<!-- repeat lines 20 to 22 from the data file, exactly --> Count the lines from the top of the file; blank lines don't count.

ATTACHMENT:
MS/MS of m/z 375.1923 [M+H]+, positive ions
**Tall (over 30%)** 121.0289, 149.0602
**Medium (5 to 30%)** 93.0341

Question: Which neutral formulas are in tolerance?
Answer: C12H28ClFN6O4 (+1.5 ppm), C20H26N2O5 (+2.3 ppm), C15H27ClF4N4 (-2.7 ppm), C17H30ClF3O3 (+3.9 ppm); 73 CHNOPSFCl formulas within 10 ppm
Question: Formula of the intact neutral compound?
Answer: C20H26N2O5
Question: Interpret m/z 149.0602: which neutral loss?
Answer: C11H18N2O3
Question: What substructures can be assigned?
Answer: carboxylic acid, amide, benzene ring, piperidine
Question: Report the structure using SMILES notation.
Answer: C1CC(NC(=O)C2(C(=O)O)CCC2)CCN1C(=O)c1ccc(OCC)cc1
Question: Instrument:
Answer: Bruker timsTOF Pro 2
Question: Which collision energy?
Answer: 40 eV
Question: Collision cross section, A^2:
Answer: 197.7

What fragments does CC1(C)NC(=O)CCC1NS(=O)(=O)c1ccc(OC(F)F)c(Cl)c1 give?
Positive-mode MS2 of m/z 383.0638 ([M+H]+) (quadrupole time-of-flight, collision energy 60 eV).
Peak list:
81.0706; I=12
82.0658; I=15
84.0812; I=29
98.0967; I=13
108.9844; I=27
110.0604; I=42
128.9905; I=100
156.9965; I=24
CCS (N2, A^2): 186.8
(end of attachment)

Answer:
What fragments does CC1(C)NC(=O)CCC1NS(=O)(=O)c1ccc(OC(F)F)c(Cl)c1 give?
Positive-mode MS2 of m/z 383.0638 ([M+H]+) (quadrupole time-of-flight, collision energy 60 eV).
Peak list: